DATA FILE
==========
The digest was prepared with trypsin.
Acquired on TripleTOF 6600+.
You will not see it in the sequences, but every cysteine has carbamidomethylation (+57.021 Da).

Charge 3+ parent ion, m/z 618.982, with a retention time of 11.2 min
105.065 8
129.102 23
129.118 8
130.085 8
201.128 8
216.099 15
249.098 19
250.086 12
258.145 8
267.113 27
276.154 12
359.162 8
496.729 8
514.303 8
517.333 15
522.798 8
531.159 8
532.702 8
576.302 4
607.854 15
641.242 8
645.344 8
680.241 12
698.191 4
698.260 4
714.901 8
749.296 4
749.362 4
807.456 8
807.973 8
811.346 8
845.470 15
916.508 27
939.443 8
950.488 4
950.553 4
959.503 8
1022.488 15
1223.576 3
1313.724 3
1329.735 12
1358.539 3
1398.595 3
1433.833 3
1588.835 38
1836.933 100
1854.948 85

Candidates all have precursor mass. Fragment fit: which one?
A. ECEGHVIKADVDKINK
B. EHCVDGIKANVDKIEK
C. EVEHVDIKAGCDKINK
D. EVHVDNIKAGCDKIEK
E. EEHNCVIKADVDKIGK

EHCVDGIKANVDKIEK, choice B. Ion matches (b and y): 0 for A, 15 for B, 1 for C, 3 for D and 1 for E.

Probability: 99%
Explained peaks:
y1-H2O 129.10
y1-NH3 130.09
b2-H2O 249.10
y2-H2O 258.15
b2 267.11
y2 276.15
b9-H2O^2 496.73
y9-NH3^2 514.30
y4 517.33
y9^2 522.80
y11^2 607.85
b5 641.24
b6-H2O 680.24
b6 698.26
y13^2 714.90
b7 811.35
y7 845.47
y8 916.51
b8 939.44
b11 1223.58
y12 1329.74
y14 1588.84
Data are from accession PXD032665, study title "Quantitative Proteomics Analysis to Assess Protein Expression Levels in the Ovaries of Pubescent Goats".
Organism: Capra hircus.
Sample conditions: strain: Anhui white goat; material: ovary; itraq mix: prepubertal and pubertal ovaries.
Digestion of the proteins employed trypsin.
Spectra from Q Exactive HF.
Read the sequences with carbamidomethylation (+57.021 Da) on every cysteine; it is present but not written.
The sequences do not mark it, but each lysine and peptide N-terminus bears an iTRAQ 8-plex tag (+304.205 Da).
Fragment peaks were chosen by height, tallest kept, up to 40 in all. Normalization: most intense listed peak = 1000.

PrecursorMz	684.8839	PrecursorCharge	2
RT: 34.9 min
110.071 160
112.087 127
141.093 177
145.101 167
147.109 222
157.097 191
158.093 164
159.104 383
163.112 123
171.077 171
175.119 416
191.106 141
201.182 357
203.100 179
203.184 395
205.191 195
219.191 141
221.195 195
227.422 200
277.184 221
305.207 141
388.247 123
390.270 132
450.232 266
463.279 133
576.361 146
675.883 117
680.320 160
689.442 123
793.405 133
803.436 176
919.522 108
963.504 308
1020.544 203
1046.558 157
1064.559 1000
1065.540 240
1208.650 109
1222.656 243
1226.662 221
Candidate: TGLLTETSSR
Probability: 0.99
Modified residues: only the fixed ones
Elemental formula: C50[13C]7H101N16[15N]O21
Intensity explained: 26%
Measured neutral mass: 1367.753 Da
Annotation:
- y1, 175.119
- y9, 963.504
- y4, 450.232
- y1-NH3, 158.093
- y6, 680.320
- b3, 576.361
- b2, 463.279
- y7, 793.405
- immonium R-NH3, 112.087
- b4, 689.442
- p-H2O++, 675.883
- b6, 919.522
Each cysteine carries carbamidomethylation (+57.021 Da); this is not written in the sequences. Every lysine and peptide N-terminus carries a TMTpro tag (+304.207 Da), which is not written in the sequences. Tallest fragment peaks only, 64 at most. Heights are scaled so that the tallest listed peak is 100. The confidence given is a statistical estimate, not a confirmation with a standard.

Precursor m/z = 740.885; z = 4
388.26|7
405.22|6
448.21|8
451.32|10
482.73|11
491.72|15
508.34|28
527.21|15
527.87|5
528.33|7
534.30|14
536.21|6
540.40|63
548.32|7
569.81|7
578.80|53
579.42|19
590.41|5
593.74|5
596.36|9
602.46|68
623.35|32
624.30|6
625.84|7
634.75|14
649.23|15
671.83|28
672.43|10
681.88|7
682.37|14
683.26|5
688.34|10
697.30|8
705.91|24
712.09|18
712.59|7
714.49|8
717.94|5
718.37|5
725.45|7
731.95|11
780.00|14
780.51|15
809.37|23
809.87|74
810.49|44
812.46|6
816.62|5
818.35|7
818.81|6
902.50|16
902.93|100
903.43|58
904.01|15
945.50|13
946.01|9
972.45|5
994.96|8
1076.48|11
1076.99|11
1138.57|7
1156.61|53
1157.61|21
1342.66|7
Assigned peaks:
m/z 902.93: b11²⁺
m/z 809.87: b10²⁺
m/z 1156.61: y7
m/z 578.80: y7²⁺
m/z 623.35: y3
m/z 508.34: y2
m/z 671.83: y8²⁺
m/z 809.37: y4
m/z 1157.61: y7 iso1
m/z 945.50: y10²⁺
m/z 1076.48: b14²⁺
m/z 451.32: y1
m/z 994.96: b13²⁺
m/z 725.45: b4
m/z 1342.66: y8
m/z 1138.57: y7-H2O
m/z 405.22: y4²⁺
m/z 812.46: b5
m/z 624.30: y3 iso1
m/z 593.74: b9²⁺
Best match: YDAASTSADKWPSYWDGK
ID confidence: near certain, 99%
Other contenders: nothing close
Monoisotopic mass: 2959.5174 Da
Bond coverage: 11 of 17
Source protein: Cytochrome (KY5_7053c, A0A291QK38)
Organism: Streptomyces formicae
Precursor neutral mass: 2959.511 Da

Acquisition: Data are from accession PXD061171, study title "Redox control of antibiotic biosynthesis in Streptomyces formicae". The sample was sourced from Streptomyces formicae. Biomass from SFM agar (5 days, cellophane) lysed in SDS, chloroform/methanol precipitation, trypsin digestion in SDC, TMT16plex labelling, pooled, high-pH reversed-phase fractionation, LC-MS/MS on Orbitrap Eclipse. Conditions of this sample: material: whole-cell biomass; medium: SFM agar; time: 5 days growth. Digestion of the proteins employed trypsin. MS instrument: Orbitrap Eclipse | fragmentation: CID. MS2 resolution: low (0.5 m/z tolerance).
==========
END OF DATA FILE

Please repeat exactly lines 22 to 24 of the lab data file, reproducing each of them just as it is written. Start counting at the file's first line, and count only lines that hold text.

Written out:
532.702 8
576.302 4
607.854 15